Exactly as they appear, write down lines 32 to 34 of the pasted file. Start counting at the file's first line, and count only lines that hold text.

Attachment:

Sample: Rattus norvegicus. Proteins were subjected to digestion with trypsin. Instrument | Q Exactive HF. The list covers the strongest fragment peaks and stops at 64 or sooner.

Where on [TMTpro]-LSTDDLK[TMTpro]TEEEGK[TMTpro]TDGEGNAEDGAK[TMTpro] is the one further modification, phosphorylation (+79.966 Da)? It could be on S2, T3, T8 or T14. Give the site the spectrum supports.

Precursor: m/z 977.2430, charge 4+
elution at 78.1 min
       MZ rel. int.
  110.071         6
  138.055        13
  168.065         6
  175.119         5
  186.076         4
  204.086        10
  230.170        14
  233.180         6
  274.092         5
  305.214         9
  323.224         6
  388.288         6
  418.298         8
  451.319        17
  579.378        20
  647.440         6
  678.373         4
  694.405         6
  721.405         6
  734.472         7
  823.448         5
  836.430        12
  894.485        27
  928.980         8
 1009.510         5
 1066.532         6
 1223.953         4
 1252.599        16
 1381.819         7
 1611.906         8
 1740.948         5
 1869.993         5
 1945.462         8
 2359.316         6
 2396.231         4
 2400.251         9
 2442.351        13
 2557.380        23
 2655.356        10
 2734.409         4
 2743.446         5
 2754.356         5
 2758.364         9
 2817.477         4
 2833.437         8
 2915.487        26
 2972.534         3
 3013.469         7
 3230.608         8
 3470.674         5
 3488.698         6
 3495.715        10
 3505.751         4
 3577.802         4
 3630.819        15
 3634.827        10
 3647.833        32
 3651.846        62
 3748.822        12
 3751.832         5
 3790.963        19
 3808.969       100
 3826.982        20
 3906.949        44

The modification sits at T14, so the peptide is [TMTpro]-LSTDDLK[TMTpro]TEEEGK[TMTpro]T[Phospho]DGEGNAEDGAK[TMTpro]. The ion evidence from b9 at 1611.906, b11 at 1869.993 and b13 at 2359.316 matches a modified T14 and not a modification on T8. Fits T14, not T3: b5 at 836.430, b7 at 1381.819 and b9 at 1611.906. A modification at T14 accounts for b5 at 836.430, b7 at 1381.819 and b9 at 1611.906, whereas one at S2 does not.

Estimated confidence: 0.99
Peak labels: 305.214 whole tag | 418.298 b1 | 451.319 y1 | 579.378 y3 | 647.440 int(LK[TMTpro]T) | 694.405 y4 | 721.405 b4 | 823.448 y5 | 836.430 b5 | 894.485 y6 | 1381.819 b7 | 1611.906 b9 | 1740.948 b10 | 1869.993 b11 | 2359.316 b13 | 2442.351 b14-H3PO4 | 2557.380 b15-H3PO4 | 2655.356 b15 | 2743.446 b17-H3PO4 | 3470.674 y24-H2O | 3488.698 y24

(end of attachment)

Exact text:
 1223.953         4
 1252.599        16
 1381.819         7